A Broadway fund-raiser to benefit entertainment workers whose livelihoods have been imperiled by the coronavirus will be rescheduled after a labor union retreated from a demand that musicians be paid for the streaming of the previously recorded event.
“We believe all musicians should be fairly compensated for their work all of the time, but we also believe that we must do everything possible to support entertainment workers hurt by the coronavirus pandemic,” Ray Hair, international president of the American Federation of Musicians of the United States and Canada, said in a statement Monday. “We fully support the union musicians who have graciously offered to forgo all required payments to allow this charity event to move forward.”
The fund-raiser, which had been scheduled for Monday night, is to raise money for the theater nonprofit Broadway Cares/Equity Fights AIDS. It will feature the streaming of a benefit concert, recorded in November, in which 79 singers and dancers performed songs from Disney musicals, backed by 15 musicians.
The fund-raiser ran aground over whether those musicians — who were paid last fall for performing — should receive additional compensation for the streaming.
The union, which has made a priority of winning compensation for streaming media, insisted that the musicians should be paid. But the charity said it could not afford to do so, and pointed out that other unions, including Actors’ Equity and SAG-AFTRA, had agreed to waive any fees given that the event was to benefit suffering performers. The charity also agreed to make a donation to an emergency assistance fund for musicians.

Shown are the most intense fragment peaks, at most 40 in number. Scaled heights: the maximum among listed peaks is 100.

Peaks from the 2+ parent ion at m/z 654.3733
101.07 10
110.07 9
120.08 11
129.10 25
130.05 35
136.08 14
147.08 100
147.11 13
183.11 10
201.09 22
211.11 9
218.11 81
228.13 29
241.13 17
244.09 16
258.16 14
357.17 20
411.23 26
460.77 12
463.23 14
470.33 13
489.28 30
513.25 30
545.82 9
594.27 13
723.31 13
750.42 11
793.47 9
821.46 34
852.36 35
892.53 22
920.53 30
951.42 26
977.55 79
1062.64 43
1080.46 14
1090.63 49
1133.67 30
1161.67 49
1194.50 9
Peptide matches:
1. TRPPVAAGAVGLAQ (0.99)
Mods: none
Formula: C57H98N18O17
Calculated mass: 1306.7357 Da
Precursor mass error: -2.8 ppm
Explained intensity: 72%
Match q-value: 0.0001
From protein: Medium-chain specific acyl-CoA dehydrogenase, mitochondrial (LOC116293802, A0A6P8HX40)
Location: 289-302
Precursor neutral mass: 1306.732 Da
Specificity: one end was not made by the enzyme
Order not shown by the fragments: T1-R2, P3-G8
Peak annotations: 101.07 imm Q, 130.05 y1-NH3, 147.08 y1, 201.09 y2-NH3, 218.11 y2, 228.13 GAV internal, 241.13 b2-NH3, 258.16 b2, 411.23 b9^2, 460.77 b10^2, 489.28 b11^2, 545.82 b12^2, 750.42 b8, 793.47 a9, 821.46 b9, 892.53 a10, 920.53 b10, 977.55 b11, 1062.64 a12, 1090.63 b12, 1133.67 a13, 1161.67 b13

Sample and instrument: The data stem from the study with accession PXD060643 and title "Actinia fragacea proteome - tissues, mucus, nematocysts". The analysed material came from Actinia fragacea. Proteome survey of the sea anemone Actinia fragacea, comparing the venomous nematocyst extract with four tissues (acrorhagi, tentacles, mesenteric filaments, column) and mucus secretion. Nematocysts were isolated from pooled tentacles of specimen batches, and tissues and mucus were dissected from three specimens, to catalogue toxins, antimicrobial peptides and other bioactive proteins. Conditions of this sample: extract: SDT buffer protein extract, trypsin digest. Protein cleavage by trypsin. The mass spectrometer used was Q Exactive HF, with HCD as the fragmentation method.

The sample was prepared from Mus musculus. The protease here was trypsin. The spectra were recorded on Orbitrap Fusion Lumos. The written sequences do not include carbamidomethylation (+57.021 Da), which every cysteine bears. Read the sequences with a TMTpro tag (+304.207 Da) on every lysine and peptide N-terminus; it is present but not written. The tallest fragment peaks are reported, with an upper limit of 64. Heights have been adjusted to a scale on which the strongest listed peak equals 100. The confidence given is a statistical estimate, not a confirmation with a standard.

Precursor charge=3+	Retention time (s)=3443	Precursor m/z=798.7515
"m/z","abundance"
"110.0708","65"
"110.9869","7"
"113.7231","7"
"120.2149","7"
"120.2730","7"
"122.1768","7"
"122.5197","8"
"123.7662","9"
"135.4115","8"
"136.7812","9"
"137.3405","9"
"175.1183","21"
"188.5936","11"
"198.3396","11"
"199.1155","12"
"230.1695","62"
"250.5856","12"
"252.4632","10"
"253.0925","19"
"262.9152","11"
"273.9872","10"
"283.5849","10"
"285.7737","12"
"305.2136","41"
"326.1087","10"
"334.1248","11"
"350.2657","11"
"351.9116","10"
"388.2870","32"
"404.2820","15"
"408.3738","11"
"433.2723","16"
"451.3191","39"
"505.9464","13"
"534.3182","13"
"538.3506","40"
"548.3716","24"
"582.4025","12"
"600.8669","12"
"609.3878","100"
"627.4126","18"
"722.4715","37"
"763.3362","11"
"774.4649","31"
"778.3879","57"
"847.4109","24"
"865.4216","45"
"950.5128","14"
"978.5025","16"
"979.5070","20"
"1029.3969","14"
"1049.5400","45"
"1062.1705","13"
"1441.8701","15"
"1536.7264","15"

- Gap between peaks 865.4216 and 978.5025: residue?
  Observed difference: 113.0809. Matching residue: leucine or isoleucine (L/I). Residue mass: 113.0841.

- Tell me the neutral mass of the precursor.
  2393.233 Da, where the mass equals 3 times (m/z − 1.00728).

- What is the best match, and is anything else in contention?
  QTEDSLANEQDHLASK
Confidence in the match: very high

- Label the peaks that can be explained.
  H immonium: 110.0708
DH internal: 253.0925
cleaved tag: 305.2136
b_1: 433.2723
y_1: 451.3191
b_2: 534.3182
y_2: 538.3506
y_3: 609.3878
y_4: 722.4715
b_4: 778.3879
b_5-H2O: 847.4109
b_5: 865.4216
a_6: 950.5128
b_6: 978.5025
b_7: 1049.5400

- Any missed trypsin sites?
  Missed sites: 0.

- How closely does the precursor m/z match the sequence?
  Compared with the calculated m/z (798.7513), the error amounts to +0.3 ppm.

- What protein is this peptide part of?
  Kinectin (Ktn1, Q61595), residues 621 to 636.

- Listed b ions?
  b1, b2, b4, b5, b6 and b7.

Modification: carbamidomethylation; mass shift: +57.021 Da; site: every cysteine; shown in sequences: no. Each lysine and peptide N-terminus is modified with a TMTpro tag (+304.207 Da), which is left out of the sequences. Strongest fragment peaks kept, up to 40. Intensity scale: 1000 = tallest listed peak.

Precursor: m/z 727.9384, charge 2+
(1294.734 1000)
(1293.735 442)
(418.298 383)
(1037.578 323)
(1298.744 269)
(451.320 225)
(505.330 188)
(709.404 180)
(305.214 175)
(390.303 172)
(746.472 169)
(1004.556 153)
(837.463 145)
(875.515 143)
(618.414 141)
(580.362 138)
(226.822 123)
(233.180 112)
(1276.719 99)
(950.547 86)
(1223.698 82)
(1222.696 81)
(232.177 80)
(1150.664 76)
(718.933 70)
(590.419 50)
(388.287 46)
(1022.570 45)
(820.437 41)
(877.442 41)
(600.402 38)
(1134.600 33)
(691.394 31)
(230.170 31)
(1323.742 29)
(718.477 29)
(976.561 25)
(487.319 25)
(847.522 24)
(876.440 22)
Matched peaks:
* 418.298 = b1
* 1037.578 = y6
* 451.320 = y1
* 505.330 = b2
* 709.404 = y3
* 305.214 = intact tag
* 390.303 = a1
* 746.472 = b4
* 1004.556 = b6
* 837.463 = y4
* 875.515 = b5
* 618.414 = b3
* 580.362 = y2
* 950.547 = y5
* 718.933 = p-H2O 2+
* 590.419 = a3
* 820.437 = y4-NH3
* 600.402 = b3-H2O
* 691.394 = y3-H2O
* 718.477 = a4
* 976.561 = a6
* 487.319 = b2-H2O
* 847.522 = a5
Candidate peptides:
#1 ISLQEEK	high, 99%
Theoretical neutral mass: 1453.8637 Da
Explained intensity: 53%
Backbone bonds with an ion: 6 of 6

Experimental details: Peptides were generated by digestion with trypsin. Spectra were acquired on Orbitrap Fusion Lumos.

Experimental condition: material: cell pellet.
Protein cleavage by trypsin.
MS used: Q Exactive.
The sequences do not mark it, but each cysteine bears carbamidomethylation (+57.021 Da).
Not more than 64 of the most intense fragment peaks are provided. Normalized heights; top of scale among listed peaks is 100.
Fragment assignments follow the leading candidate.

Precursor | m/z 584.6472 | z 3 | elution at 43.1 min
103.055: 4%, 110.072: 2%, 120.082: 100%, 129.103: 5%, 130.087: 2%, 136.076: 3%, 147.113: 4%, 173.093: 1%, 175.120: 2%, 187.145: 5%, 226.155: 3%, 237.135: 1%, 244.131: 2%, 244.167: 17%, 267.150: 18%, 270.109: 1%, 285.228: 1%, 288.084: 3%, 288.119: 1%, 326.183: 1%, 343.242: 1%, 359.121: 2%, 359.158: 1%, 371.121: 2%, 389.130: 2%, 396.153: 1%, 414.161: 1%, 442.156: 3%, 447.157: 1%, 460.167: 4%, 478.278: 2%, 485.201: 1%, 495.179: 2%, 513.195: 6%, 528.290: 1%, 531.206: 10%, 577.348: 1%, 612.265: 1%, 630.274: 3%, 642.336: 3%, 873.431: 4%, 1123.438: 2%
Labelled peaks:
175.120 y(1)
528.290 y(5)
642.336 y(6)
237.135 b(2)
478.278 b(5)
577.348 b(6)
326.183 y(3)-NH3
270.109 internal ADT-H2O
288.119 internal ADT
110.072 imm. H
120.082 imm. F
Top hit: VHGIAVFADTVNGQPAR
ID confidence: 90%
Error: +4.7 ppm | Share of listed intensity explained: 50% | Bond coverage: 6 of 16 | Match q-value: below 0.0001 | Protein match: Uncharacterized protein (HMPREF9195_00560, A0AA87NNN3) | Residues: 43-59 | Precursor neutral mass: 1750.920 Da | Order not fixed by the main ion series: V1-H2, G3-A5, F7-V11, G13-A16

After an unpleasant email exchange last week, the charity canceled the event on Saturday.
On Sunday, the 15 musicians issued a public statement expressing their desire for the event to proceed without any additional payment to them. Also on Sunday, the president of the union’s Local 802, which represents musicians in Greater New York, issued a statement criticizing Hair’s action.
On Monday, Hair issued the statement changing his position. Broadway Cares was scrambling to figure out how to put the event back together — a spokesman said it would not take place Monday night, but that “It will be rescheduled — we’re just trying to figure out logistics on when.” The event was to be hosted by the actor Ryan McCartan, with live interviews woven into the streamed concert.
The musicians welcomed the change. “We are delighted to see that President Ray Hair has endorsed our wish to donate our rights to the streaming of this performance,” they said in a statement. “Thanks to all the AFM leadership for hearing our voice in this matter.”